First Fulmar discovered on 13th May…nesting time.
Guillemots (Uria aalge), Isle of May National Nature Reserve. ©Lorne Gill/SNH
Thursday 2nd April comments: Seabird colonies around the UK coasts are gearing themselves up for another hectic breeding season although things maybe a bit different this year with the lack of human presence to witness it in the early months. However, we know they are busy places and here is a species-by-species guide on what is happening in early April during a ‘normal’ year….
Puffins: Now ashore on colonies, birds are currently re-establishing pair bonds having been out at sea for eight months and inspecting nest burrows. ‘Spring cleaning will commence with soil and dirt kicked out of any burrows which need a bit of attention before egg laying commences in mid-April.
Guillemot and Razorbill: The two-cliff nesting Auks are now on the cliff ledges but will come and go over the next few weeks. Egg laying will commence in late April but until then they will be very evident including display flights (Razorbills have a beautiful butterfly display flight)
Kittiwake: Are in good attendance on the cliffs, but generally their breeding season have been becoming later across the UK as nest building activities now don’t start until late April (back in the 1970’s were on eggs by end of April).
Shag: The first seabird species to start nesting in the calendar year, a good majority are now on well-constructed nests and have been since late March, with the first eggs expected any day soon.
Eider: these handsome birds will be very evident around their breeding islands as females look towards heading up the island to start nest building and laying. Adult males (drakes) will be involved in elaborate displays as they try out-competing each other for the affections of females.
Fulmar: Cackling adults will be present on the cliffledges although egg laying won’t commence until mid-May.
Gulls: the three large Gull species (Great Black-backed, Lesser Black-backed and Herring) are establishing themselves on territories as nesting season will commence soon.
Terns: Still yet to arrive as birds return from wintering grounds in the southern hemisphere and wont be on breeding grounds until early May.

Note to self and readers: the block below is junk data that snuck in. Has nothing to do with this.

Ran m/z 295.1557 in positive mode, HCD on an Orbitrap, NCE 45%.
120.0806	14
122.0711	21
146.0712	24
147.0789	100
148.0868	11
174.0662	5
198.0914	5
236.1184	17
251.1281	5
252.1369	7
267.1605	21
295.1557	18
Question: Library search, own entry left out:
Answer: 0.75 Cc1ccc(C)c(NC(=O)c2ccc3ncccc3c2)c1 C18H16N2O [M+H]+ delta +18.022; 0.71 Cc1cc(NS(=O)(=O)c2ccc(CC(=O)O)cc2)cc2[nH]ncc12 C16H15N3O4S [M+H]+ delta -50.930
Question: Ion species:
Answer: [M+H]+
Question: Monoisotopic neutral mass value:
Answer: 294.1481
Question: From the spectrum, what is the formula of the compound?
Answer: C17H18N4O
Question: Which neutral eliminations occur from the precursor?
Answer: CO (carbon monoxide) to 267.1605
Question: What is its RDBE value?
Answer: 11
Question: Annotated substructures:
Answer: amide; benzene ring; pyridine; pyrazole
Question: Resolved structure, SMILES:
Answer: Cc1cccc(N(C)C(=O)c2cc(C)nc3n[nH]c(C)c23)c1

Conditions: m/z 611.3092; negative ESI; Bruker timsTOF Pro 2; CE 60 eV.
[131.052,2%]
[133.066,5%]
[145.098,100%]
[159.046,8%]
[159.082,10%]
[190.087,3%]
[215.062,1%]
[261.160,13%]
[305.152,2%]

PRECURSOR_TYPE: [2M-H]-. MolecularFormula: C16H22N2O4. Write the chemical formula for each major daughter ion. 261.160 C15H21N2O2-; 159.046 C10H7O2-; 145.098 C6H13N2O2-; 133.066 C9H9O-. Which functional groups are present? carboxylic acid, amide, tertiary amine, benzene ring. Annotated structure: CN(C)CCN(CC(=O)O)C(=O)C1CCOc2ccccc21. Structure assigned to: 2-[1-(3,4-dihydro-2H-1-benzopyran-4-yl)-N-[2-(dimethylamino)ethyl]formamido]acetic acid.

So you all guessed it, we are not changing the name as it is April Fools Day after all. We’ll be staying the glorious Isle of May and we’ll be updating the blog again soon.
The newly named island
Wednesday 1st April comments: Today it has been announced that the Island will change its name from its current ‘Isle of May’ to a new name the ‘Isle of June’. Every new decade the Island changes its name and has been on a monthly cycle for almost 200 years. The start of a new decade brings in a new name and with 2020 staring, the island will now be officially called ‘the Isle of June National Nature Reserve’
Isle of June Reserve Manager David Steel commented “we are delighted to be changing to our new name as it will give everyone a boost at this present moment in time and will really put us on the map”. The name change comes into operation with immediate effect and these changes will be noted in many areas. David went on to say “it’s a big job changing our name as we’ll have to alter interpretation, leaflets and literature whilst also contacting Ordnance Survey to alter map names and road signs”. Despite the initial cost, David could only see the benefits to the name change “large companies rebrand on a regular basis and we are no different as we have been looking forward to this name change for sometime”.
The Isle of June remains currently closed due to the unique and exceptional circumstances we currently find ourselves in. In accordance with current UK and SG government policy and NHS guidelines, the island will be closed to all personnel wishing to visit or work on the island. We are hoping this will be lifted by the time the month of June comes around. Further details of the name change will be sent out in due course.
Storm Petrel; Seabird World Cup 2018 Winners (drawing by Liz Morgan)
Monday 30th March comments: We can’t hide from the fact that it is a tough time for everyone at present so we’ve decided to have a bit of fun.
To bring a smile too many (and just for a bit of fun) we’ve launched a ‘Seabird World Cup’ on twitter, for people to vote and get involved. The rules are rather straight forward as we’ve got sixteen competing seabirds all aiming to be number one. The first round will see four seabirds in each group (four groups of four). The top two (the seabirds with the most votes) will go through to the quarter-finals.
The team’s finishing top of the groups will play against a second placed seabird in the quarter-finals. It is then a case of a straight knock-out until the final and an eventual winner. The last time the tournament took place in 2018 witnessed the Storm Petrel beating Puffin in the final. It’ll certainly be interesting to see what happens this time around….